As the old saying goes, it’s three strikes before you’re out. If that is indeed the case, the Atlanta area has at least one more shot at making an NHL franchise work. However, with something as serious - and costly - as this, two strikes might very well mean you are out of chances.
The Atlanta area has had teams come and go twice, with the Flames joining the league in 1972 before relocating to Calgary in 1980 and the Atlanta Thrashers joining the league in 1999 as an expansion team. The Thrashers had one of the most unsuccessful NHL runs before moving to Winnipeg in 2011 after losing $130 million from 2005 until that date.
Despite these failures, NHL Commissioner Gary Bettman confirmed at the March General Manager’s meetings that an Atlanta group has reached out about potential expansion. Bettman also confirmed that the NHL wasn’t looking to expand at this time, but if it is to happen, or should a current team relocate, Atlanta is now on the radar as a potential location. Perhaps that could bolster the march to Georgia sports betting?
With all of this smoke around potential NHL expansion and relocation, BetGeorgia.com decided to develop hypothetical odds of where the next NHL franchise could be.
Odds Of Next NHL Franchise (Expansion or Relocation)
So You're Saying There's A Chance?
Atlanta checks in with a 22.2% chance of being the next NHL team if the NHL decides to take that step, second behind the city of Houston at 25% and tied with Quebec City in Canada. This gives them hypothetical odds of +350 to be the next NHL location. You won't find those odds on Georgia sports betting apps, but there's a better chance Atlanta gets a third chance than people think.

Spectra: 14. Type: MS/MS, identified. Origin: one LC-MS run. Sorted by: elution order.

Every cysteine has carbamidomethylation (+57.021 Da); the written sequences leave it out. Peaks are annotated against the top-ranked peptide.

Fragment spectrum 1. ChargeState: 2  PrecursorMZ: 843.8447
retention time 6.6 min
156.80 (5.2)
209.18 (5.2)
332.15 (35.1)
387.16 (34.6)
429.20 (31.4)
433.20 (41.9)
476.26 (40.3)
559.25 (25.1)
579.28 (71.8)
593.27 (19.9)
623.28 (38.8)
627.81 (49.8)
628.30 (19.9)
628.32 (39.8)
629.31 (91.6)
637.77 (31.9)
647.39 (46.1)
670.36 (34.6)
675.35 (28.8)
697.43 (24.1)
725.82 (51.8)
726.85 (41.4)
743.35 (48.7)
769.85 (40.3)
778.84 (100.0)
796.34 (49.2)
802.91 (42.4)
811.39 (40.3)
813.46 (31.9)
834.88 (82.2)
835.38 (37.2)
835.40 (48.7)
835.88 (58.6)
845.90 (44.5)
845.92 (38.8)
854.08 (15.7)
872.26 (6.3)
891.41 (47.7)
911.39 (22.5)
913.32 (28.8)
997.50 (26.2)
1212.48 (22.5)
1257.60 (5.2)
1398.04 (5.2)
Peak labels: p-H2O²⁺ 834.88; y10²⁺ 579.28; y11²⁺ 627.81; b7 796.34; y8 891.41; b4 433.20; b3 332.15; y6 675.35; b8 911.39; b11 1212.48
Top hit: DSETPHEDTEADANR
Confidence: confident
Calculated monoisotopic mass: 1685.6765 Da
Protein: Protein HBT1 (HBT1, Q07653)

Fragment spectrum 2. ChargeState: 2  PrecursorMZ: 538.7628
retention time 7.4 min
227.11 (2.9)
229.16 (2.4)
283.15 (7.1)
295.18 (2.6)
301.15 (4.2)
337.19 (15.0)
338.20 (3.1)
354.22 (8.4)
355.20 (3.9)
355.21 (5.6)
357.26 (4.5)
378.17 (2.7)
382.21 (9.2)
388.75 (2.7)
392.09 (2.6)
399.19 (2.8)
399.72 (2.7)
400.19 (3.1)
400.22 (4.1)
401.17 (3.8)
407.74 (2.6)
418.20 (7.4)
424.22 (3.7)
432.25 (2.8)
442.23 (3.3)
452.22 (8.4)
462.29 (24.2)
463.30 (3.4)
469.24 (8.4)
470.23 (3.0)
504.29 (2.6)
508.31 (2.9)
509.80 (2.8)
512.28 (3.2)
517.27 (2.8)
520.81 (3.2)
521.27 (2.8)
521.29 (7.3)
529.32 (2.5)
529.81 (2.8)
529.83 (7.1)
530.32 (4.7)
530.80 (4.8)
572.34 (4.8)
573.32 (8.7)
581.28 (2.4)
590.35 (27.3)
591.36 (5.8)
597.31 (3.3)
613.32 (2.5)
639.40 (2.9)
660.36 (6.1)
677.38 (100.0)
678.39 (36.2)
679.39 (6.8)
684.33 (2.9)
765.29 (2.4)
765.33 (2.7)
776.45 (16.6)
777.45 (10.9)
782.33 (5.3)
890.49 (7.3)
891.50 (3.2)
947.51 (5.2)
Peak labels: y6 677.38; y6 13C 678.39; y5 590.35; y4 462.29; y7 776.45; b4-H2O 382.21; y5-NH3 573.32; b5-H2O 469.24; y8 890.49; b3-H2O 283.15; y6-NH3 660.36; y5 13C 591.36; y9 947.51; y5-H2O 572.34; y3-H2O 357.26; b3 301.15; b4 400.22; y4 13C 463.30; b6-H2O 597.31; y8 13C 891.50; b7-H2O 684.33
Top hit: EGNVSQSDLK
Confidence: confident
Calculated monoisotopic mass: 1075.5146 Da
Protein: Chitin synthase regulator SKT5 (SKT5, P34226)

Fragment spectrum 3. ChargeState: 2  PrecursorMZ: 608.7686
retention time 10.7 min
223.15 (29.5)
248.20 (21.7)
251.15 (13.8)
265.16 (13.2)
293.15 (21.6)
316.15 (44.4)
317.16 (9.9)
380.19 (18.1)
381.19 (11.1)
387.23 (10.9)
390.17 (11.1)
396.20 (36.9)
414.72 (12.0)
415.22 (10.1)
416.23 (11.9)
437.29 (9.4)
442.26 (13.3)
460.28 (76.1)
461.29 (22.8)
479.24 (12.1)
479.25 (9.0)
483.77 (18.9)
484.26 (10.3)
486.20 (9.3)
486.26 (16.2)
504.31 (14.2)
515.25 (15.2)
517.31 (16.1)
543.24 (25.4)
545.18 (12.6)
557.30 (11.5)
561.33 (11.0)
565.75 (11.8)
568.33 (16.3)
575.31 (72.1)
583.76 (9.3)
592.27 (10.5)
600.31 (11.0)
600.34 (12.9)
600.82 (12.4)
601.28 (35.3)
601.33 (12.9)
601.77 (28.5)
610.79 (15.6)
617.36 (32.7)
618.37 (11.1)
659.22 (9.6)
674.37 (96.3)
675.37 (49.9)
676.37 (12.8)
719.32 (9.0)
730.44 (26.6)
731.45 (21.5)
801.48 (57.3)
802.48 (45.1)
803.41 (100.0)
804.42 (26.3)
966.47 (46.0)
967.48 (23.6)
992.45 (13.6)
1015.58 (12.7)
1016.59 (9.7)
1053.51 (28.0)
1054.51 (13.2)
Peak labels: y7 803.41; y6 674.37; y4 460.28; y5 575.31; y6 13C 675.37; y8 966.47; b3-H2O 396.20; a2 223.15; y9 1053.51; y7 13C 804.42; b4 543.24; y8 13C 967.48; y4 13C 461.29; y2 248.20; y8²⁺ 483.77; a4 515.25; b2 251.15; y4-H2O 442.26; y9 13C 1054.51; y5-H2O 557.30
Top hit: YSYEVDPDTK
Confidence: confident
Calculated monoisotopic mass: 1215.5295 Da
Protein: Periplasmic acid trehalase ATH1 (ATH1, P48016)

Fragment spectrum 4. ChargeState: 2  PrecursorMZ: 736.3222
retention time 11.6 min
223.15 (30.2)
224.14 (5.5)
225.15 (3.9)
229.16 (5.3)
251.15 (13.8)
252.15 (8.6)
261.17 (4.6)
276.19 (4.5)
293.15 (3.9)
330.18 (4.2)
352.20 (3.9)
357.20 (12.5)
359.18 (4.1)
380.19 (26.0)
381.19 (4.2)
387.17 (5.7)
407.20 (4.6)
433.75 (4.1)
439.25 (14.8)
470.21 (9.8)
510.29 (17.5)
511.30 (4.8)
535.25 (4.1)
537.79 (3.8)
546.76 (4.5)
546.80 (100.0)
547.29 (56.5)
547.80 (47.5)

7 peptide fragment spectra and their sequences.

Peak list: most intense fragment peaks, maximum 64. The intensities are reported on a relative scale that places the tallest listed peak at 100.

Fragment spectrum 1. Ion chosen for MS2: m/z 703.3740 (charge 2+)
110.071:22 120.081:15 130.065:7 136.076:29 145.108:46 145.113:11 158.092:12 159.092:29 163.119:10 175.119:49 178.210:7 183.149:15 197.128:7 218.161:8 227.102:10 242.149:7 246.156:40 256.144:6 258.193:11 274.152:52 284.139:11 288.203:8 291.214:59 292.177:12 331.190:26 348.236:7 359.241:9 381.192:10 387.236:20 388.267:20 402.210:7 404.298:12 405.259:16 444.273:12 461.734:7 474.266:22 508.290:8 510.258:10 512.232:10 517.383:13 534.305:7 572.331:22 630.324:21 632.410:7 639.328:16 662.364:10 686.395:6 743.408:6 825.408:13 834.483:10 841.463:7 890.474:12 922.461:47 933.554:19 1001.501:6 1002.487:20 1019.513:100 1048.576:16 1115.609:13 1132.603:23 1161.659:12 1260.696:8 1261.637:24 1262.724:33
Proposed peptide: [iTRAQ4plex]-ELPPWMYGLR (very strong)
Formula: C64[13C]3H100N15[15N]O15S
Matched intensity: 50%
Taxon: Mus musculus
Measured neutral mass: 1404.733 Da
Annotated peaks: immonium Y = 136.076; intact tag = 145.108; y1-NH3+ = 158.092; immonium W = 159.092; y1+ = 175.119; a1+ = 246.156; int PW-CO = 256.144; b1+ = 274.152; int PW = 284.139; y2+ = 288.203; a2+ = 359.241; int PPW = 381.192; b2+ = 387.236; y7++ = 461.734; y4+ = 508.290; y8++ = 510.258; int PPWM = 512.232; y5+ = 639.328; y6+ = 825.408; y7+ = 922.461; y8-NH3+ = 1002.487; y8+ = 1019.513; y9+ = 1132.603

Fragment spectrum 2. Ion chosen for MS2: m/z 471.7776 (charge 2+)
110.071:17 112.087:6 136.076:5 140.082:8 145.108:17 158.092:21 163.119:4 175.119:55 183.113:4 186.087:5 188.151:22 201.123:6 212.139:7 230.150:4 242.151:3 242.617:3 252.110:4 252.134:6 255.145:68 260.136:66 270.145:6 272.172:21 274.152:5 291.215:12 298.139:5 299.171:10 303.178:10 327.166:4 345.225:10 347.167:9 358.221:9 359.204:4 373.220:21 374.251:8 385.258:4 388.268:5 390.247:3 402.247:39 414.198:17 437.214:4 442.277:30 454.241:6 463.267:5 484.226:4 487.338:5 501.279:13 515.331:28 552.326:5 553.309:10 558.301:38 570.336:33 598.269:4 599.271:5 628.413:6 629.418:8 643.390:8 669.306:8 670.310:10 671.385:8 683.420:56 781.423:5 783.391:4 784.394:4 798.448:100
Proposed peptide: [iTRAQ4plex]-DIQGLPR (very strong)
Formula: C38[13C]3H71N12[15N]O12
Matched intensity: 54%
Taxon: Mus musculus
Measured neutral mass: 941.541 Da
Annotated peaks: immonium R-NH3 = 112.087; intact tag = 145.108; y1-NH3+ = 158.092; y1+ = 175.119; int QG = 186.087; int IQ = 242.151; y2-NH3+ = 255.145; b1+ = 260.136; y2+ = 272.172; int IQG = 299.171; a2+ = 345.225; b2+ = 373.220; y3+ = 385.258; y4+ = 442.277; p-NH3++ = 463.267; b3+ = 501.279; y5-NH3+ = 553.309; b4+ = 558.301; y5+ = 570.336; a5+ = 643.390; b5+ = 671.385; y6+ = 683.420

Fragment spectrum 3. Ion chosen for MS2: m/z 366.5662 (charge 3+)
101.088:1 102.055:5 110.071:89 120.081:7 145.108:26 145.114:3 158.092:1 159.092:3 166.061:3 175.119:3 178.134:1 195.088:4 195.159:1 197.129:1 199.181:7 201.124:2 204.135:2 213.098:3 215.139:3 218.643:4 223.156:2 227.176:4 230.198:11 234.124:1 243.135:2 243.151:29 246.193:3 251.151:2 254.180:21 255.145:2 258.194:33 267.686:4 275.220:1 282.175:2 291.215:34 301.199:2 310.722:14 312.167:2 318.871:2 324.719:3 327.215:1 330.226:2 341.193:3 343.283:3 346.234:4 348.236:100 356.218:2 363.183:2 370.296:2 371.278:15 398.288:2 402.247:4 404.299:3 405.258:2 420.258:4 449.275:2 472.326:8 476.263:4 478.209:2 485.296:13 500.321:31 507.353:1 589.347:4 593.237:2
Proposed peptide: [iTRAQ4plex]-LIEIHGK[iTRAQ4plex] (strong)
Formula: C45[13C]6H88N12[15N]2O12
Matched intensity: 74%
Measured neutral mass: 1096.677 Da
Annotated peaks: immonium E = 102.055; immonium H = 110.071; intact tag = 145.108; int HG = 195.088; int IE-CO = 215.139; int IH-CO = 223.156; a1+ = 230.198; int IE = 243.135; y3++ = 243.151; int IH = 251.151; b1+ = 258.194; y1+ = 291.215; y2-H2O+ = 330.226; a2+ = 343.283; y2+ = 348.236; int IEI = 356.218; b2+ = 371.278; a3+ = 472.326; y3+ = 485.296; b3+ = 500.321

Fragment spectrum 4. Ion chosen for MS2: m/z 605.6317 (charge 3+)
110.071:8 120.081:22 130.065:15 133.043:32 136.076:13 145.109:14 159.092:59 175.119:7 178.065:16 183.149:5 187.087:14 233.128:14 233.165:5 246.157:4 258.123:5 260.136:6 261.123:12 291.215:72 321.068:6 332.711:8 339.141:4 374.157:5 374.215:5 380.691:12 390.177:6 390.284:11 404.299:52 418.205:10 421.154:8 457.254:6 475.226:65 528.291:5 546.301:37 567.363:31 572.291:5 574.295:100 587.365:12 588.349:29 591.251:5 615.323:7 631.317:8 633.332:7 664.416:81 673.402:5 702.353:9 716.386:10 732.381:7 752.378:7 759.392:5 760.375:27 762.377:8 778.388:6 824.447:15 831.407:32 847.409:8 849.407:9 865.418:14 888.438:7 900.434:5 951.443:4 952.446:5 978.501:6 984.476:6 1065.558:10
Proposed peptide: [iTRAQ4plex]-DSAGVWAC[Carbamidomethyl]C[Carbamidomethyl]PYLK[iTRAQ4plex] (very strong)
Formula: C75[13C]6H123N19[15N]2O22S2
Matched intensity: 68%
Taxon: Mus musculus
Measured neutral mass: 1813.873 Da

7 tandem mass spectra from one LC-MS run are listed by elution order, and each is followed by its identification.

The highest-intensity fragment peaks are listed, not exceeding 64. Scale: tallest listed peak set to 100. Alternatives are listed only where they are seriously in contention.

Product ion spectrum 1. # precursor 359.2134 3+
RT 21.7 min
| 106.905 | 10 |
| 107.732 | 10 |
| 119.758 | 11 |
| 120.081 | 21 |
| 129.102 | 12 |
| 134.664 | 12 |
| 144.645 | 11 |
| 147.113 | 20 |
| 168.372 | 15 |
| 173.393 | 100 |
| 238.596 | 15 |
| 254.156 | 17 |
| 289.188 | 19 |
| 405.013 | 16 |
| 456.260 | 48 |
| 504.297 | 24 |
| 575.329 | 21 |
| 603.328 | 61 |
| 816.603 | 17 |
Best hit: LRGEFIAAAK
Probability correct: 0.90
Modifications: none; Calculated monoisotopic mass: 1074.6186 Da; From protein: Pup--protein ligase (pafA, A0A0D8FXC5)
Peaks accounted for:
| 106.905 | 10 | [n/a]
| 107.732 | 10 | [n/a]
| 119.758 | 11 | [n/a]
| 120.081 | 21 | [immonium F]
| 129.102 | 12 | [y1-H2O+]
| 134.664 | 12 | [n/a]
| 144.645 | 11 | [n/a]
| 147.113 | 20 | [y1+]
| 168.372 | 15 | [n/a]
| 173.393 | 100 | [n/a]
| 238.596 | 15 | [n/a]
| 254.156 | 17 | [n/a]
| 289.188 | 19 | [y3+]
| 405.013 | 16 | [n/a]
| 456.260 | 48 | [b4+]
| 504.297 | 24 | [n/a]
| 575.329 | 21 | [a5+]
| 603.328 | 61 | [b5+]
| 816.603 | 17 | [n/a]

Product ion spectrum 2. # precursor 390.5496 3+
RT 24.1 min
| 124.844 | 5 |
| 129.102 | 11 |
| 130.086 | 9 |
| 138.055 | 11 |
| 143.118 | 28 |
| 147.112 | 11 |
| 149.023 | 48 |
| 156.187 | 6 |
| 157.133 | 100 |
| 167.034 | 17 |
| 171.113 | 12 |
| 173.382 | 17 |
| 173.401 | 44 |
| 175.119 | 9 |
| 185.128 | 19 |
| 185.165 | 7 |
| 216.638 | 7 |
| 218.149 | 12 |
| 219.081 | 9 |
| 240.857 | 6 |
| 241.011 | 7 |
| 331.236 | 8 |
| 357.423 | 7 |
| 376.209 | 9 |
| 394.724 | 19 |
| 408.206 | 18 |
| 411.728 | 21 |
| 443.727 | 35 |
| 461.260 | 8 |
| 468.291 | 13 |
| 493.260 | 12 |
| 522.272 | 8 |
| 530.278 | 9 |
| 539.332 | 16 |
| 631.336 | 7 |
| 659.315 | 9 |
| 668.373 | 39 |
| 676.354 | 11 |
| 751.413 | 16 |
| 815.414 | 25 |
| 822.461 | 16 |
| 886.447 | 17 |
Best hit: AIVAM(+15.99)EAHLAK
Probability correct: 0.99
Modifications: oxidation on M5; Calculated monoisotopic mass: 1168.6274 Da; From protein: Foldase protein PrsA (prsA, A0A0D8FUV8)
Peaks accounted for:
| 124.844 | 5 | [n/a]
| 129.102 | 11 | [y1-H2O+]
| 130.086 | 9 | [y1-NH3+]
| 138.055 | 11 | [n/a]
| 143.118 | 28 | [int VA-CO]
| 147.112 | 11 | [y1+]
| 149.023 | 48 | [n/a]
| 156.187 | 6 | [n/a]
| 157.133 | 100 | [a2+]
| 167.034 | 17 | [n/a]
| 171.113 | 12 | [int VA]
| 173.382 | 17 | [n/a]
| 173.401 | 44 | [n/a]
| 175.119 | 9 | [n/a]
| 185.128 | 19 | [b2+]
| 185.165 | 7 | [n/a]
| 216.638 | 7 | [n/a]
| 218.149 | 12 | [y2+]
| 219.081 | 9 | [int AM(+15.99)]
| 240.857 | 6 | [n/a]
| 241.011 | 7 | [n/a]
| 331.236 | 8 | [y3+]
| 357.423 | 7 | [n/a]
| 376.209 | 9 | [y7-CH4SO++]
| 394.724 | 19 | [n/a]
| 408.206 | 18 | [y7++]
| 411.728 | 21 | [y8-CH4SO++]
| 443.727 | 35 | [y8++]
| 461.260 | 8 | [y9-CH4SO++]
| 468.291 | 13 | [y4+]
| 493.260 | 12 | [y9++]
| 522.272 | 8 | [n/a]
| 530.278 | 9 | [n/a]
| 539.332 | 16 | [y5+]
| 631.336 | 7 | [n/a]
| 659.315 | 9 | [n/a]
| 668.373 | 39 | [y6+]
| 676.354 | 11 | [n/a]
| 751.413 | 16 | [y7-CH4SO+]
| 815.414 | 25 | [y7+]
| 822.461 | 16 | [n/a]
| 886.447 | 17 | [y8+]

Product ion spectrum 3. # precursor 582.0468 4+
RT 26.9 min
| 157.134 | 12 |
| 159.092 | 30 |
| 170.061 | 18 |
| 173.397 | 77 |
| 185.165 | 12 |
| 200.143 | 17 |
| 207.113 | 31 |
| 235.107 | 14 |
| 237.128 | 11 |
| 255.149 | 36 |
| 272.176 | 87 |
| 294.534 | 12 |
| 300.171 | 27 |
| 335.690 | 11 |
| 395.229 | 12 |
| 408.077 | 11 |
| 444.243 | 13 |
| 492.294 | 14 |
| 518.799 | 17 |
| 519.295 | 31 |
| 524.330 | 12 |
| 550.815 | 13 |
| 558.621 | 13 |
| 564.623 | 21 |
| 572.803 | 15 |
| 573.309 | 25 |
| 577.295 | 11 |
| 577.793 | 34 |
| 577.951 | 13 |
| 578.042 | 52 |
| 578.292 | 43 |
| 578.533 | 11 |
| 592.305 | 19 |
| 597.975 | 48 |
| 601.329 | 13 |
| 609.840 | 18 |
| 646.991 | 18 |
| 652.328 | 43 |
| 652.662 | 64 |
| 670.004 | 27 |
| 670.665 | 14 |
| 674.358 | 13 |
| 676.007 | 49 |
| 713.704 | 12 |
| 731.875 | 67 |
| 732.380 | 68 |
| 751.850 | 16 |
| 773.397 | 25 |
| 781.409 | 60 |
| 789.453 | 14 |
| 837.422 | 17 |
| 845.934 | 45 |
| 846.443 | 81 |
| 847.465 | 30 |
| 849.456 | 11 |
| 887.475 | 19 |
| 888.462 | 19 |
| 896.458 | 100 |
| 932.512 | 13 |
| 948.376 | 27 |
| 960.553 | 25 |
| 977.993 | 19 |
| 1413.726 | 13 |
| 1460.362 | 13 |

A large part of the desire to make Atlanta work has to be the size of the city, as they are the biggest media market in the United States that doesn’t currently have an NHL team. Potential arena locations for a new team are much stronger than what was the case in 1999, giving Atlanta another check in their favor.
The NHL has already expanded twice in the past few years, adding the Vegas Golden Knights in 2017 and the Seattle Kraken in 2021. The expansion fees for both were massive, with Vegas paying $500 million to join the league and Seattle paying $650 million.
Compare this to the Atlanta Thrashers' 2000 expansion fee of $80 million and you can see why a third try would have to be much more successful than the first two. But with the higher fees also came a more competitive roster via the expansion draft, and that has already paid off for both of those teams. The Golden Knights reached the Stanley Cup Final in their first year and the Kraken made the playoffs in their second season of competition this year.
The Thrashers didn’t ice a competitive roster for years and only made the playoffs once during their time in Atlanta, never winning a playoff game.
Expansion has come in stages in the NHL. There was the doubling of the league in 1967 from six to 12 teams, the 1979 WHA absorption when they added four teams, the two-year stretch from 1992-93 where four teams were added and the 1998-2000 stretch where they also added four teams, including the Thrashers.
With the NHL now tied with the NFL for the league with the most teams, it does seem unlikely that they would lead the charge and become the first league to go beyond that number, but crazier things have happened. If it does happen, there are no guarantees that Atlanta gets a team, but their willingness to try again certainly puts them in the conversation.